Many of my Facebook friends are posting their results from the Which Harry Potter Character Are You? quiz and it reminded me of one of my favourite stories. I’m what I guess you’d call a Johnny Come Lately or a Late Adopter or an Anti-Bandwagoner or something. When other people love something, I have an immediate “don’t like it” reaction. It’s lessened over the years and now I just shut up and look into things thinking, “Brayton, you’re not so damn original. Just check it out.” But I’ve always been this way. It’s not that I reject stuff altogether, I just appreciate stuff late. For example, I was into Little House on the Prairie as a teenager because I refused to watch it when all my friends did in elementary school. I even read all the books which I’d had on my bookshelf for years, refusing to read. But I’ve also rejected and then loved cilantro, skinny jeans and Car2Go, among a million other things. Every time I finally fall for something I feel like an idiot because I’ve been missing out. I then remedy the situation by becoming completely obsessed with whatever said previously-rejected thing is. The worst case of this problem of mine is Harry Potter.
I wanted nothing to do with this stupid popular children’s book when it came out. The craze had been in full swing for a couple of years, I guess, with me rolling my eyes at how stupid people were. I worked in a feminist book store, Women In Print, at the time and we would special order books, feminist or not, for customers. Someone had ordered the first Harry Potter book along with her Judith Butler books and it sat behind the counter, waiting to be picked up for a while. One day, I picked it up and started reading.
I remember feeling not only that “You’ve made an arrogant mistake, Brayton” feeling but something else. I felt like I had found a book that took everything I’d ever worried/wondered/thought about as a kid and answered it. See, I was never into Dungeons & Dragons or anything like that but I was firmly raised in magic. I was named after Morgan Le Fay. I was taught at an early age that the version of Morgan I would usually hear about was a bastardized one. My mum told me that, rather than a nasty, evil bitch, Morgan was a powerful, magical woman who had been maligned by Christians and sexist retellings of the King Arthur legend. (It wasn’t until The Mists of Avalon came out years later than anyone believed me.) My favourite books as a little girl were the Dorrie series by Patricia Coombs featuring a little witch, Dorrie, and her mother, the Big Witch, and Dorrie’s black cat Gink. My cat growing up was named Gink and I have had black cats always. There are many more examples but you get the point.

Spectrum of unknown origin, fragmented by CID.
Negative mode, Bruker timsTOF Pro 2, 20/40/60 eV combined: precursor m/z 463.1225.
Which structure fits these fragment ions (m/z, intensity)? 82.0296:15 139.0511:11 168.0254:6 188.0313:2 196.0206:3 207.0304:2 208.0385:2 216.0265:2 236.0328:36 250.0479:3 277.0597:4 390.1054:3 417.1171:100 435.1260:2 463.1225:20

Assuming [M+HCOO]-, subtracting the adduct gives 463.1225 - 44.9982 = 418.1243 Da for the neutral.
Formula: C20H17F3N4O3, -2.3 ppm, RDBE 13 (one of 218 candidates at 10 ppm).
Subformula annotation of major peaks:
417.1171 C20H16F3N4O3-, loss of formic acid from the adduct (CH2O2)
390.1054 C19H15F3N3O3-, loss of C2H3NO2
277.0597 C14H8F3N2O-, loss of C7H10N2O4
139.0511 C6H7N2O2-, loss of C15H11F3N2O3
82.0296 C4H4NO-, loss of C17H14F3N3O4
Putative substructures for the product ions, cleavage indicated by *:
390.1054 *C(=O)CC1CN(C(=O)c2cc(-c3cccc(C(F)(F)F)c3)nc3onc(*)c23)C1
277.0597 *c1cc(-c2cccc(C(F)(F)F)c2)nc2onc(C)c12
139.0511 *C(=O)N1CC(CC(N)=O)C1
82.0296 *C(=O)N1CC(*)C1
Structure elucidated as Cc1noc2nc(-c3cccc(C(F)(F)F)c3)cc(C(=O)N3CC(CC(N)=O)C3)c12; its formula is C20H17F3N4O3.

Not only did I realize, upon reading Harry Potter, that I’d missed out on a wonderful story of magic, I felt an overwhelming sense of belonging, and being understood as someone who never thought they belonged.
I was in a sketch comedy group at the time, 30 Helens. I will write about the Helens another day because the importance of that group in my life deserves its own post, but suffice it to say that the women in that group were family to me in a way I had never before understood family. One day, I was on the phone to one of the other members, Farrell, and I couldn’t stop talking about Harry Potter. Farrell was also skeptical about this ridiculously popular series and had avoided it like the plague. “No, Farrell. You don’t understand,” I told her urgently. “You NEED to read these books.”
“Why should I?” she asked, exasperated.
Now, normally this would be my cue to back off but I was so firmly in the throes of Harry-mania (not from One Direction like I am now, Harry Potter) that I launched into a Harry Potter apology. I talked about magic, I talked about great characters, but those weren’t the reasons I loved the books and knew Farrell would too.
“Okay, so, Harry’s parents are dead and he’s sent to live with his rotten aunt and uncle and he doesn’t fit in at all and his life is very confusing but then, one day, he finds out that there is a reason for all this. Unbeknownst to him until now, he is a wizard, and it’s time for him to go to wizard school and discover his powers. And everything falls into place. For every kid who grew up thinking there was something wrong with them that would imminently be explained, for every kid who grew up thinking ‘this is not my real family, is it?’, for every kid who grew up thinking ‘I’m something more than people know…but I don’t know what it is…and if I could just figure it out things would be okay”, these books are so satisfying. He’s a wizard! He gets an answer to his weirdness, to his not fitting in, to his constant wish for an explanation for all this outsider-ness!”
I heard Farrell audibly gasp.
“What?” I asked. “Are you okay?”
There was a long pause. And then a tiny voice on the other end of the line said, “I thought I was from space!”
I feel very grateful for the places in my life where I feel like I belong. Comedy is probably the top of that list and Farrell, the other Helens, the members of Girl Parts, and Lauren from The Crawford Twins were that home for me. As an adult, I now realize that pretty much all of us felt like aliens or secret wizards or misunderstood sorceresses as children…granted, some of us more than others, and I feel much less of an outsider now than I did growing up. I have found my community of magicians who make me feel like I belong but I have moments, let’s face it, hours, in every day where I still want to burst out in the middle of a meeting or my kids’ school playground, “I DON’T BELONG HERE! I’M A WIZARD!”
Oh, and in case you are wondering about my quiz results? Oddly enough yet totally accurate…I am Ron Weasley.